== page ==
The mid seventies were an inflection point in the evolution of big business, its relationship with its employees, and the fate of employee benefits. I came to realize this quite by accident.  But hindsight solidified the understanding and as years passed, I connected the dots and a clear trajectory evolved.

My understanding  began quite unexpectedly in the corporate library of a major insurer.  I was an internal auditor at the time. I had just completed a survey of the Group Pension Department; a reconnaissance, if you will, to understand the business terrain and scope out future audits.  During that endeavor, I became aware of the shift in pension plans from defined benefit to defined contribution basis.  In defined benefit, the employer assures a future benefit of some measure, and is on the hook for funding over time to generate it based on the demographic profile of its retired workforce.  If the asset base modulates in value , or life expectancy extends appreciably beyond actuarial expectations, the employer faces future cost increases of a current commitment.  By contrast, a defined contribution plan insulates the employer from future variables, and transfers that risk to the beneficiary who may not fully comprehend this dynamic quite as well.

By chance, I came across an article in an arcane actuarial journal. Regrettably, I did not copy the article or remember the name of the journal.  But the article’s point was quite direct.  The authors opined that if the nation’s Fortune 500 companies retained their current retiree health plans, they would all be bankrupt by 2000.   Now, the life actuaries I have known are for the most part a humorless bunch, and not given to hyperbole. Indeed, by comparison, they make us accountants look gregarious.  So the assertion of the article struck me as being rather sober, if beyond easy comprehension, and worth filing away in core memory for future reference.  And the journal was not one to catch the attention of the mainstream public, mainstream media or mainstream business press.  To my knowledge, it didn’t. So the authors were not intent on seeking attention of the masses.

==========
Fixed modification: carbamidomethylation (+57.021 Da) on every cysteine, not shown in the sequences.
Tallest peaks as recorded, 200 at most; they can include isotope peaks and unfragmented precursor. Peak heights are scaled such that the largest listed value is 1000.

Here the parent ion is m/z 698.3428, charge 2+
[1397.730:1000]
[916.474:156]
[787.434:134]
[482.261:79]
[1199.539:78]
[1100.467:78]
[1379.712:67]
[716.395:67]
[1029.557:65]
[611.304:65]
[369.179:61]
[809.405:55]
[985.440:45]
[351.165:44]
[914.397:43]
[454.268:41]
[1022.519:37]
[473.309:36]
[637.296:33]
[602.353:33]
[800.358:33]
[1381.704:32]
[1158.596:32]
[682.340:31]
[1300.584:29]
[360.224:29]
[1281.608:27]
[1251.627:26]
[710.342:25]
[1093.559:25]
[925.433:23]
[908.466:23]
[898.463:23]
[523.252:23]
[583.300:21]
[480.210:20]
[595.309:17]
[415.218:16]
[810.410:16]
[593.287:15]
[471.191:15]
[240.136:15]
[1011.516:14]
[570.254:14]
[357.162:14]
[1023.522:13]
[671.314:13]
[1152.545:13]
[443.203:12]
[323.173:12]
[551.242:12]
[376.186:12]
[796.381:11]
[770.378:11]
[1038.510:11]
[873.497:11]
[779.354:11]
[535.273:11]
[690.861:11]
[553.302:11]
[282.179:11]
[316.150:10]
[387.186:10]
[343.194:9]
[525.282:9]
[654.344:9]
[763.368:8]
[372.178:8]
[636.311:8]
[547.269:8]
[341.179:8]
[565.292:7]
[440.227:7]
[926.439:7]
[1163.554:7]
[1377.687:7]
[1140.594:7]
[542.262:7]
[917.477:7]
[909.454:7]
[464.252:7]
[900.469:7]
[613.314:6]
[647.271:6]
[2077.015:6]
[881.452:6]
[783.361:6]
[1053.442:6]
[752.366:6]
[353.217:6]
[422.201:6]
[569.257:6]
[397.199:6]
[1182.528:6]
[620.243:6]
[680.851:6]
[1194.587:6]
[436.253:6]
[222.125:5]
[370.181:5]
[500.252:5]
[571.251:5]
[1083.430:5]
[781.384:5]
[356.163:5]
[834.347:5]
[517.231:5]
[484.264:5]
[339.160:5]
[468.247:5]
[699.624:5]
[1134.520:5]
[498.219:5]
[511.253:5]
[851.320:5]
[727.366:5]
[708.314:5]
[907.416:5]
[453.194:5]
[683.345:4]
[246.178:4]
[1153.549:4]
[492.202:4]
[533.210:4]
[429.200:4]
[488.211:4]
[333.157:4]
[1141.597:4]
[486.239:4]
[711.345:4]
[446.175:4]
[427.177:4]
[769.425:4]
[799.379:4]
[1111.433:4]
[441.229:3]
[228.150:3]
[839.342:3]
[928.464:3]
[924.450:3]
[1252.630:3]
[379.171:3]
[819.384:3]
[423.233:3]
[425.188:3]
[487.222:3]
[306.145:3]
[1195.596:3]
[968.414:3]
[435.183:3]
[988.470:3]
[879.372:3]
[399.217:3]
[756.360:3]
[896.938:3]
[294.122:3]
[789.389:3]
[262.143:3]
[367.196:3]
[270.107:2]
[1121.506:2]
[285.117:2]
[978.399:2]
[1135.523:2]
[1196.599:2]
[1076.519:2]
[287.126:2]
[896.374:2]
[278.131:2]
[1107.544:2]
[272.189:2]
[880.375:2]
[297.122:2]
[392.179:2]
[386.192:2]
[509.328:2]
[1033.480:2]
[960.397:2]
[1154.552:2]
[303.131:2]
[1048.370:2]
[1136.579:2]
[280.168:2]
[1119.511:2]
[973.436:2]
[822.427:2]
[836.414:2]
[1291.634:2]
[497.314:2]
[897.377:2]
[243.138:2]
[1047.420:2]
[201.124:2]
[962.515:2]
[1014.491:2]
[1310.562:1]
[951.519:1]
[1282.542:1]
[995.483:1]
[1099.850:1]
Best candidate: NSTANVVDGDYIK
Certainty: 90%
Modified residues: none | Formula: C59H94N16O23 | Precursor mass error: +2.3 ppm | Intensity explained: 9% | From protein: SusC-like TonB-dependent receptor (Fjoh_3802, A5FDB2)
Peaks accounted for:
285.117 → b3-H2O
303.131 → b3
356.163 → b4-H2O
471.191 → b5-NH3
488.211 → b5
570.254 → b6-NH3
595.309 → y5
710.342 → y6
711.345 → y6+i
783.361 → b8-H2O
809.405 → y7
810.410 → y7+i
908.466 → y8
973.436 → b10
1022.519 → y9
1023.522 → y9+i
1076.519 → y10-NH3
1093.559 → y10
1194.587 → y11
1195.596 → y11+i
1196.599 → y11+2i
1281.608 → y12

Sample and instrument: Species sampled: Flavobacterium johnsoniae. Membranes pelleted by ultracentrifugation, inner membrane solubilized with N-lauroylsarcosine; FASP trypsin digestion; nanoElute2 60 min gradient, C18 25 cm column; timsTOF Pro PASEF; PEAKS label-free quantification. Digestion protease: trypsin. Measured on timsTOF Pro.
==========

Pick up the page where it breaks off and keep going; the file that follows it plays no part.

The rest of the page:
Within two years strange things began to happen on the way to the millennium.  Corporate ‘restructurings’ became a fad. More financial restructurings than organizational or functional restructurings. I never fully grasped what this apparently cosmetic process was all about, but it seemed to have the feel of shuffling the deck chairs on the Titanic.

Next, I noticed that the term ‘associate’ began to supplant the term ’employee’ in many companies’ reference to employee related issues.  It struck me as a bit odd.  ‘Associate’ connotes a relationship somewhat more detached and ’empowered’ than ’employee’; as if the associate is more equal, though we all know better. I might not have noticed this subtle change, had it not seemed to blossom in multiple corporate venues almost simultaneously.